Monthly Archives: July 2009

Of course, that would require a functional state government.

The Pacific Institute has released another report on conserving ag water (or perhaps a final draft of the report I critiqued for ages in December) which I haven’t yet read. Some of the reported themes are maddening (furrow irrigation is not of itself inefficient, nor drip irrigation necessarily efficient; management is everything), but I can’t yet source that directly to the report. I want to highlight a different point:

“If we want to have a healthy agriculture economy, the only real option is to figure out how to produce more food with less water,” said Peter Gleick, president of the Pacific Institute and co-author of “Sustaining California Agriculture in an Uncertain Future.”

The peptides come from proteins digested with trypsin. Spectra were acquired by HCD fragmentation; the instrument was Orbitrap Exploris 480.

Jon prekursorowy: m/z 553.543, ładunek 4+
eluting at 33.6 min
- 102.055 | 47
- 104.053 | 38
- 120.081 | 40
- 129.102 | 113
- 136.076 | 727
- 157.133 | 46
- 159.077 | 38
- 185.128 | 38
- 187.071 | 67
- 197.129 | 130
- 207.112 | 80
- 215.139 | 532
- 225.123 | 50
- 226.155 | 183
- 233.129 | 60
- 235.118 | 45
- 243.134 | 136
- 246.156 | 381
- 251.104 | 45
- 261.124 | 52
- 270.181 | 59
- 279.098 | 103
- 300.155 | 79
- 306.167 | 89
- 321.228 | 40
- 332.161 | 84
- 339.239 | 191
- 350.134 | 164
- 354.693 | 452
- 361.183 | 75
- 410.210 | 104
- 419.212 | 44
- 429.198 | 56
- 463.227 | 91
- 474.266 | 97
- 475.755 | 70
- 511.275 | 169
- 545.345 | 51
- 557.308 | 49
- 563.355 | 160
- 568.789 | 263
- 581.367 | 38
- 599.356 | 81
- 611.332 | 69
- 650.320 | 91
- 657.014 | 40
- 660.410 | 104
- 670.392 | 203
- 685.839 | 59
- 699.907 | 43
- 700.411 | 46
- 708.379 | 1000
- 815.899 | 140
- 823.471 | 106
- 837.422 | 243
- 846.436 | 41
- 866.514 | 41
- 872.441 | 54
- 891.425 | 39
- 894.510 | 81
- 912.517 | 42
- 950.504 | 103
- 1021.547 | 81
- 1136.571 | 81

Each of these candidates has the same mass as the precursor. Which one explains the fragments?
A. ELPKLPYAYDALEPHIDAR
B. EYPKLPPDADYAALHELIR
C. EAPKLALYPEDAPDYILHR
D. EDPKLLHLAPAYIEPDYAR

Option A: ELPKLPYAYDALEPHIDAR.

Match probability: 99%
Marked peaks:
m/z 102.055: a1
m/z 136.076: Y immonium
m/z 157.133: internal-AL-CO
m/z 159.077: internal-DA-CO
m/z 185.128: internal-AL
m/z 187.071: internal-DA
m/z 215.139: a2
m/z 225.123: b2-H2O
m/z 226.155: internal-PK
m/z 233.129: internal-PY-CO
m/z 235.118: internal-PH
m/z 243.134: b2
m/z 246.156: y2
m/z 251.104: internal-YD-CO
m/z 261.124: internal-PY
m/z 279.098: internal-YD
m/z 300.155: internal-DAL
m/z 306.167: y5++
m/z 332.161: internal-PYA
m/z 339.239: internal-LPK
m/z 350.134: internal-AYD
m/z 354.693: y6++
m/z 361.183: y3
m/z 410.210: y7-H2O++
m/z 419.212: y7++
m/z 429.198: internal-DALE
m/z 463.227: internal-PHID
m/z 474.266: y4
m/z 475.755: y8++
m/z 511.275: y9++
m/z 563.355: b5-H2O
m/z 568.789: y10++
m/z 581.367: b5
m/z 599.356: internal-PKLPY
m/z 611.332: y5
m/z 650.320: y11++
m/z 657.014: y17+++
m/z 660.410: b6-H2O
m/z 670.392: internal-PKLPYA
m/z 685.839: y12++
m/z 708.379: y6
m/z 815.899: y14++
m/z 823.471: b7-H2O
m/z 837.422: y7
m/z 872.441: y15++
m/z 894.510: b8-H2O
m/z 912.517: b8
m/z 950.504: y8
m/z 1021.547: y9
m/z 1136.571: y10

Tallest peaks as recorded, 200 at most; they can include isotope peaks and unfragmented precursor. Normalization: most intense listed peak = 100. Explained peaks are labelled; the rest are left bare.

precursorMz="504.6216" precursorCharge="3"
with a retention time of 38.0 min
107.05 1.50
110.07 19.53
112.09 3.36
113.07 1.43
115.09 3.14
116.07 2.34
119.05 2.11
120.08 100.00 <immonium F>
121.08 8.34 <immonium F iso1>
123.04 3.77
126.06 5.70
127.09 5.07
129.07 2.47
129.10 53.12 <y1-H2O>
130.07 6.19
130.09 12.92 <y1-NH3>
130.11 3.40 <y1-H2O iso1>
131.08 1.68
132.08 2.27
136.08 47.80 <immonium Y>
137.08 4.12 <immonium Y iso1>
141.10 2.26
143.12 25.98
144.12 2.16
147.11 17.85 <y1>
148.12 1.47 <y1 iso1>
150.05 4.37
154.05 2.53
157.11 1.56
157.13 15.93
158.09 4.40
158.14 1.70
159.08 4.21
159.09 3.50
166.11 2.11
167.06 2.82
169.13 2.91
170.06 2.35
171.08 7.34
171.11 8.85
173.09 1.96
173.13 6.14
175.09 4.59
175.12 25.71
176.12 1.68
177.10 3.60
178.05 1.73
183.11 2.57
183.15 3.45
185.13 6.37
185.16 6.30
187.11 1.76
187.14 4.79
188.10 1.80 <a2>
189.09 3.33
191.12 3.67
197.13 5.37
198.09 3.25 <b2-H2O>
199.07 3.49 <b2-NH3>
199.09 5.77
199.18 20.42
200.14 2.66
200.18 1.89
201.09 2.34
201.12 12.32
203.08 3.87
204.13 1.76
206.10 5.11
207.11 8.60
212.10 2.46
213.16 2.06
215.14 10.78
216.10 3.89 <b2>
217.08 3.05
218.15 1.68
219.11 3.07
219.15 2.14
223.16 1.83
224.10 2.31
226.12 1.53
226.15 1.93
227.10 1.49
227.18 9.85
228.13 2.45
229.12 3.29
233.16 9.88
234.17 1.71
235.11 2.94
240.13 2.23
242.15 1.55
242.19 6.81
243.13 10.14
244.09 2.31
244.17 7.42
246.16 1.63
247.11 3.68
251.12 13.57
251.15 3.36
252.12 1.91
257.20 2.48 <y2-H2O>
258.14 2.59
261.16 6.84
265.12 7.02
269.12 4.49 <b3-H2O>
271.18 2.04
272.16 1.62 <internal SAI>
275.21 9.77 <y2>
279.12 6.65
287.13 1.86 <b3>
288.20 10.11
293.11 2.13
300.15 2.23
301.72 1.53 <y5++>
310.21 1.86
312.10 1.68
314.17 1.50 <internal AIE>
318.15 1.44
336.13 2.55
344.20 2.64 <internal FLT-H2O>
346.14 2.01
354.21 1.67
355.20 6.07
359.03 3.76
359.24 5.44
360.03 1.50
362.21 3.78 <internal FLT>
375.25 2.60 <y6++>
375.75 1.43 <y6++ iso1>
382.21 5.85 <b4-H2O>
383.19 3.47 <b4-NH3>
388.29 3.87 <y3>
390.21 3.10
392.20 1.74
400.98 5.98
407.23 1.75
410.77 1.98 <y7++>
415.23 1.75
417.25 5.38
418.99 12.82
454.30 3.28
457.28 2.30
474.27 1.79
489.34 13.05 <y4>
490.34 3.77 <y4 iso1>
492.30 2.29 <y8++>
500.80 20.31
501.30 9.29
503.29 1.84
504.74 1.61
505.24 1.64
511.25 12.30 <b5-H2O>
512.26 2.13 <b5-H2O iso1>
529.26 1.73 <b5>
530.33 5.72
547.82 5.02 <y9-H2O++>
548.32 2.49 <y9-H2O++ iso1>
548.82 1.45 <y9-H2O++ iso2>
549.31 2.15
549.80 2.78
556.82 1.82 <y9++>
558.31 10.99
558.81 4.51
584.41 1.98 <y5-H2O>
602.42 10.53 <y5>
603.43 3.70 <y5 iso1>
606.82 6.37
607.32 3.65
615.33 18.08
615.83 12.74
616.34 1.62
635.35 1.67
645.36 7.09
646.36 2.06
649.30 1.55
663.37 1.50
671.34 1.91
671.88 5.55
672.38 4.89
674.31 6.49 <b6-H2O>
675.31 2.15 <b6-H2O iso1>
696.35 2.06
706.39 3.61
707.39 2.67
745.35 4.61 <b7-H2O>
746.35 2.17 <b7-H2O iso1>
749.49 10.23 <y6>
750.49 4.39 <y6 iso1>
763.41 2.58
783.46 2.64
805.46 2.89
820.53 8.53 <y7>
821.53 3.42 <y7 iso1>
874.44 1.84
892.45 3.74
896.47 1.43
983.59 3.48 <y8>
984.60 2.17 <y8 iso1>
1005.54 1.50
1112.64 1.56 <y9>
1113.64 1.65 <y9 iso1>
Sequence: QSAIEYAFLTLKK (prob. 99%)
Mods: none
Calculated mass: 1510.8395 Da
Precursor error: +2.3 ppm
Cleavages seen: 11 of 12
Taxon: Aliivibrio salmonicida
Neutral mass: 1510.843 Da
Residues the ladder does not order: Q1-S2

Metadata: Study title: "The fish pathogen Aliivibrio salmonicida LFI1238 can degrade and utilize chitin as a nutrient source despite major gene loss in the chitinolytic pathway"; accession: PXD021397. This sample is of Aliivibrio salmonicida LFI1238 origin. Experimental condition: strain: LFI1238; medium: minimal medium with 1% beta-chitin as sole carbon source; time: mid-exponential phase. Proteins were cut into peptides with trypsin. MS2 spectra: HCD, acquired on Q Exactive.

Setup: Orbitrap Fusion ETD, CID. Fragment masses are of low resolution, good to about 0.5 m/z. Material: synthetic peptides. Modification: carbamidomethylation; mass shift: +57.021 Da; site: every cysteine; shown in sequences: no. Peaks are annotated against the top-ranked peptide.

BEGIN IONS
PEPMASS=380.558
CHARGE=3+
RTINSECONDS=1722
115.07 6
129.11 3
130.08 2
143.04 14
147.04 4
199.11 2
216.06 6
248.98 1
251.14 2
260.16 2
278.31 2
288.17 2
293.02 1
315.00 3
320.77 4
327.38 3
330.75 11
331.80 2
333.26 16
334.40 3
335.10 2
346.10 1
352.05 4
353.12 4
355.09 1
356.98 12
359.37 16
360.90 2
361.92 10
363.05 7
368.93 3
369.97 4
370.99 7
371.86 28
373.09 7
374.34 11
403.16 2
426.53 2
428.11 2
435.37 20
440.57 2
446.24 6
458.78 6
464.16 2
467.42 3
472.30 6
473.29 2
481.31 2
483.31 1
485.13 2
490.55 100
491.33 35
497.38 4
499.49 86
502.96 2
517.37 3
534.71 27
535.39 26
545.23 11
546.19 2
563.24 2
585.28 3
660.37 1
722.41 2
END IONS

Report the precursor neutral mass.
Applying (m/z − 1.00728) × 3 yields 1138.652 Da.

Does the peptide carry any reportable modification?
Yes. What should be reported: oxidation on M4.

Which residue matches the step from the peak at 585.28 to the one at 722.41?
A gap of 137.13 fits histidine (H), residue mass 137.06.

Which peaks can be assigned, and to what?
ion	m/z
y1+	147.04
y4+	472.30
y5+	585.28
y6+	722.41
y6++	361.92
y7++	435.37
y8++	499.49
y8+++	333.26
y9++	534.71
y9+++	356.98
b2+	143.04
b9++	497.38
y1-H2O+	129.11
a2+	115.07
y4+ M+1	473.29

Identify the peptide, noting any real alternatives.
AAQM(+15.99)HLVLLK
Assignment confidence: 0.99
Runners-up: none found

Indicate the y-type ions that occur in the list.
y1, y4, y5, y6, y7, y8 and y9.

Naw. Dr. Gleick’s quote is only accurate if you assume a market-based or capitalist model of the farming economy. We could have a healthy agricultural economy that produced sufficient food for California by capping farming production to something scaled to sustainable practices, buying that food, plus subsidizing farmers for farming the way we want them to. It would make food more expensive, partly because that would internalize some of costs that farmworkers and the environment are paying now. It would be a subsidy, which isn’t itself a sin. I don’t want to extend indirect subsidies like cheap water, but I’m game to pay some piece of taxes to make the towns along Highway 99 be pleasant places full of stable farmers and farmworkers, and also to make farms be all eco-like. I’d be even more game to pay my share of those subsidies if I thought they were designed well to achieve goals I want.